Shoot the Blighter! Anti-drone ‘death ray’ may be installed after Heathrow plane collision (VIDEO)
A military-grade drone-killing ‘death ray’ that can reportedly destroy unmanned aerial vehicles (UAV) from up to 6 miles away could soon be in use in UK airports following a suspected collision with a passenger jet at Heathrow last Thursday.
The collision, which led to a drone ban over London during US President Barrack Obama’s UK visit, has forced authorities to consider more aggressive countermeasures.
The AUDS Anti-UAV Defence System would be high on any list of potential defenses, reports suggest.
Made by a collection of UK arms firms working under the project name Blighter, the new weapon can detect, track and bring down a hostile UAV from up to 6 miles (9.7km) away using radio waves.
The system’s makers say it can “be used in remote or urban areas to prevent UAVs being used for terrorist attacks, espionage or other malicious activities against sites with critical infrastructure.”
Apparently trying to assuage fears of immobilized drones raining down on unsuspecting heads, the company says its advanced “directional antennas” allow it to operate a maximum range with “minimum collateral effect.”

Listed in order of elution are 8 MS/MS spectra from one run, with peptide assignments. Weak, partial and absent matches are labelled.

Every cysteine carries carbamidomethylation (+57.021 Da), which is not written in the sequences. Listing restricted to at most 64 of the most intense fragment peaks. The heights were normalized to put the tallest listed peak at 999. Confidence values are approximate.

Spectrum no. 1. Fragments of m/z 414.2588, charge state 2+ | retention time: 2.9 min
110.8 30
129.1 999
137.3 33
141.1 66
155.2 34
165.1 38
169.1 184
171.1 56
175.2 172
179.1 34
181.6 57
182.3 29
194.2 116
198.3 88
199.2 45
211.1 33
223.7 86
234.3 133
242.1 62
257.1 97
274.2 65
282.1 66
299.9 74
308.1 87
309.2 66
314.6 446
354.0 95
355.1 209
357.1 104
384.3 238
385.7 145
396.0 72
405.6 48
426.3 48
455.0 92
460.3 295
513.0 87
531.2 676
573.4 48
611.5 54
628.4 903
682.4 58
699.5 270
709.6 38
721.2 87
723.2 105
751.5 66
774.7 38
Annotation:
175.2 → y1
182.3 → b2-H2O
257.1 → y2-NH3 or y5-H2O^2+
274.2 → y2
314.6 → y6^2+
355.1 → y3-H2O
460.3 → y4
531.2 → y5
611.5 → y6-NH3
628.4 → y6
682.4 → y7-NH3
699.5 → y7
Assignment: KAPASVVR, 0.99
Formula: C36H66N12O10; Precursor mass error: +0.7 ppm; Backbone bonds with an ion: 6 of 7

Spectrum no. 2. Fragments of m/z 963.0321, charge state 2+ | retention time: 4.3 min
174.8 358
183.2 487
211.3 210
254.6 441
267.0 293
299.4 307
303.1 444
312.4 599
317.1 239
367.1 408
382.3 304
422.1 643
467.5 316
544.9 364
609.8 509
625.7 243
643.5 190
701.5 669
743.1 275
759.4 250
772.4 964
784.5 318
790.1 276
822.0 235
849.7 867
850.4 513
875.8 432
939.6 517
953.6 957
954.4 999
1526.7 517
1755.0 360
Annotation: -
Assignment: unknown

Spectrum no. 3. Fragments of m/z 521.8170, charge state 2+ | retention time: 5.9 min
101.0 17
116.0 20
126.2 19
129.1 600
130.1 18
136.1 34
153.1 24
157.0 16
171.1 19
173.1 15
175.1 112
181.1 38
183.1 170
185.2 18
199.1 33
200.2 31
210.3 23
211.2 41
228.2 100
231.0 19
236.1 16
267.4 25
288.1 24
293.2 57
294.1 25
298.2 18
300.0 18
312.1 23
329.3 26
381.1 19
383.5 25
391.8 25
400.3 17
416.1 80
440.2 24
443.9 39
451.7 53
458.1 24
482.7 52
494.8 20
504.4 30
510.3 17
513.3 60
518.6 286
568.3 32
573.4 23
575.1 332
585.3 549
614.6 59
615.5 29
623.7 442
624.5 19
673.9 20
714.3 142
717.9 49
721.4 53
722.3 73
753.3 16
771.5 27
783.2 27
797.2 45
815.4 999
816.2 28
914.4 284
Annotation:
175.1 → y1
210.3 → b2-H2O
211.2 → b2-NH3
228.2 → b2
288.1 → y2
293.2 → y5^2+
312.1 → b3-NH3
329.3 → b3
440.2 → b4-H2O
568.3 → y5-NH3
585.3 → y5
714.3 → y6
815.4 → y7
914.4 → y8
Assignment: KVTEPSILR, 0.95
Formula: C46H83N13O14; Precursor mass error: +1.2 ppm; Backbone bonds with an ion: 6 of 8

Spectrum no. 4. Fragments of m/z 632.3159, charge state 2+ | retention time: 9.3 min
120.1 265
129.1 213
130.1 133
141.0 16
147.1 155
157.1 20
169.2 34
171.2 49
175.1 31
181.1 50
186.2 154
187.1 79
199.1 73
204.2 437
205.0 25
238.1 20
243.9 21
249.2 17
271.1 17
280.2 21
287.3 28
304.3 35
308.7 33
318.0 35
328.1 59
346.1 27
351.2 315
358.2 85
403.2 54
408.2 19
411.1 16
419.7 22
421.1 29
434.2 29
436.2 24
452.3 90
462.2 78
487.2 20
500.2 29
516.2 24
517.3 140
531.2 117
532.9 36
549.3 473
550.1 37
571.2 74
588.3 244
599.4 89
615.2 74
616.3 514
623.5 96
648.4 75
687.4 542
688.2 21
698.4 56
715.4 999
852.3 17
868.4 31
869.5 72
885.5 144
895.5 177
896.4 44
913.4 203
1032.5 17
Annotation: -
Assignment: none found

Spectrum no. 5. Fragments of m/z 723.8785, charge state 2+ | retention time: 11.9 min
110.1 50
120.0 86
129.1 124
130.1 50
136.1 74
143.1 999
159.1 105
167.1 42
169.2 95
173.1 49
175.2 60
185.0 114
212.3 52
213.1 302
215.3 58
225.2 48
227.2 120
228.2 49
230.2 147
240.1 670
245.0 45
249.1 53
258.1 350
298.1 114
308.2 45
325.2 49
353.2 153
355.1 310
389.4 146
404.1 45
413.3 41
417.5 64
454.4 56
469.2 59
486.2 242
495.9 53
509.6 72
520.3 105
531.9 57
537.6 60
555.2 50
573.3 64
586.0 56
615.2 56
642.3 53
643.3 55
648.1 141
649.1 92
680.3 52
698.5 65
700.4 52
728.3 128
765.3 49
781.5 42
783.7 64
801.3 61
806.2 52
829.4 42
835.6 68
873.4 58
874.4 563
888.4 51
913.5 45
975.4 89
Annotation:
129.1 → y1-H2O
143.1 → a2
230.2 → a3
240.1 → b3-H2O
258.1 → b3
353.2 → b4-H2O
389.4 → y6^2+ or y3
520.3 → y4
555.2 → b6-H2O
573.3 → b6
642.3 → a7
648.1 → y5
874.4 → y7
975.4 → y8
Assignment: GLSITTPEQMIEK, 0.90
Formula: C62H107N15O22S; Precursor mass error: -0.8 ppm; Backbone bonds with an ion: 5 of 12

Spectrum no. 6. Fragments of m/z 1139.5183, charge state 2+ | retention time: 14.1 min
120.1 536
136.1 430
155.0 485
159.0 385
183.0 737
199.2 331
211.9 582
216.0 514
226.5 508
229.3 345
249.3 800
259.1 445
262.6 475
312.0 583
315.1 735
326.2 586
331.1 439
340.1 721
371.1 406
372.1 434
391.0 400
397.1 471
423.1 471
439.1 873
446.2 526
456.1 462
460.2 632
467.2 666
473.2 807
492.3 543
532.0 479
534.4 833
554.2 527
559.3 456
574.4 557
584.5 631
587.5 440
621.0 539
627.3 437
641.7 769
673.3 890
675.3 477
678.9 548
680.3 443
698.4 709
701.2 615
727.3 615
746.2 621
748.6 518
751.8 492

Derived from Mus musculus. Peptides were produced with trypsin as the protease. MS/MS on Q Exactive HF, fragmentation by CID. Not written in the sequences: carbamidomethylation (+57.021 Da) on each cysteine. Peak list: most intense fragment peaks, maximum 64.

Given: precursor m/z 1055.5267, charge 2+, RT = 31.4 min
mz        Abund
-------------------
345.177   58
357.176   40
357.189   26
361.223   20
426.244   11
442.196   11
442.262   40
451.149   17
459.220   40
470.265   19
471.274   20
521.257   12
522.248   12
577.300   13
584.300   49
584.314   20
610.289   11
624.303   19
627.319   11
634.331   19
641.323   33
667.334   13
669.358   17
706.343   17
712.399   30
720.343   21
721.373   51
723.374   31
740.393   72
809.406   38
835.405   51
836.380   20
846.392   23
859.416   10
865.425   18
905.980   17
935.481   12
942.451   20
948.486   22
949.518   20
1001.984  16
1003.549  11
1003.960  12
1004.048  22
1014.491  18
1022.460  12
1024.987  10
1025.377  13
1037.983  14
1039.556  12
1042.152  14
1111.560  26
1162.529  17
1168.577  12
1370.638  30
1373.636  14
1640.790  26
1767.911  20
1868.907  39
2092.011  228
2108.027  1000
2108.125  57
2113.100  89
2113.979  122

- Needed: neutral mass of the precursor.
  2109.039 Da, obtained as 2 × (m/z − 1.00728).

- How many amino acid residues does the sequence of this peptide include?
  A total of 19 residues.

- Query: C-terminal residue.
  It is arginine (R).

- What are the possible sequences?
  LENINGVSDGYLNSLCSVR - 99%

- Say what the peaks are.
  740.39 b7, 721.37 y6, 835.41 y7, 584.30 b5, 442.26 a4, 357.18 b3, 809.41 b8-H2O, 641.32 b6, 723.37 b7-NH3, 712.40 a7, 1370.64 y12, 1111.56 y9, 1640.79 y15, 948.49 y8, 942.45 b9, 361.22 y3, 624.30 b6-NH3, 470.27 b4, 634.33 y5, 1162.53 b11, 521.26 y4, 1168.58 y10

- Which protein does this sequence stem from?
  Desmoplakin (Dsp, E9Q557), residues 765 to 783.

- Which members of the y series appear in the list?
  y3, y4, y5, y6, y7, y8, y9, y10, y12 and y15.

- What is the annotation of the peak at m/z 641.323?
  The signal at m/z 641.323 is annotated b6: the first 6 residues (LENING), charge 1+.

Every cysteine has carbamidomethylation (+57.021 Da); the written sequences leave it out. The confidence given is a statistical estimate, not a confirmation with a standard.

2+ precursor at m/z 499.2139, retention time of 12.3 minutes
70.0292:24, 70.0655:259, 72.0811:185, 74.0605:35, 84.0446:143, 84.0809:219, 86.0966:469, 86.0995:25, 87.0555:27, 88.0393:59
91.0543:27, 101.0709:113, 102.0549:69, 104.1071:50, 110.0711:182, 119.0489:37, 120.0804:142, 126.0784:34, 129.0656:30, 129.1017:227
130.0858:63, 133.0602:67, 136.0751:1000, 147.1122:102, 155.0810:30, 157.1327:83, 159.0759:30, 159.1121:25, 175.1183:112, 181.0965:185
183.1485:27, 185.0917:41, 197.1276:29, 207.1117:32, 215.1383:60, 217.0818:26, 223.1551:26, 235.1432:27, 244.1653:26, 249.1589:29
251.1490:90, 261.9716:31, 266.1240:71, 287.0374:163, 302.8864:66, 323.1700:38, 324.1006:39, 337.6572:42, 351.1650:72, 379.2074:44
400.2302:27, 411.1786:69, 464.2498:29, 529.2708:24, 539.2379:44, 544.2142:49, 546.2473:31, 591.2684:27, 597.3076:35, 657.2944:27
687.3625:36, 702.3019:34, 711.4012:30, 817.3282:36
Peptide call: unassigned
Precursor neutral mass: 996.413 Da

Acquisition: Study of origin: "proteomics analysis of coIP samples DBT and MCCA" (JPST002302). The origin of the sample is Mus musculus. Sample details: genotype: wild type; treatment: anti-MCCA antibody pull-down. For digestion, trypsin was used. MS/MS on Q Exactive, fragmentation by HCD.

Prior to the airborne collision at Heathrow, in which no one was injured, a near miss with a drone occurred at the same airport in December.
There have been some suggestions since the incident on Friday that what was said to be a drone at the time was, in fact, a stray plastic bag.
Besides the threats posed by civilian drone use, security chiefs have become increasingly worried that easily available drone technology could be used to launch terror attacks.
Less technological solutions for dealing with hostile drones over the UK have also been mooted.
In February 2016, the Metropolitan Police acknowledged it is looking at a new Dutch law enforcement tactic of deploying trained eagles against suspect UAVs.
“As would be expected in an organization that is transforming we take an interest in all innovative new ideas and will of course be looking at the work of the Dutch police use of eagles,” said a Met spokesman.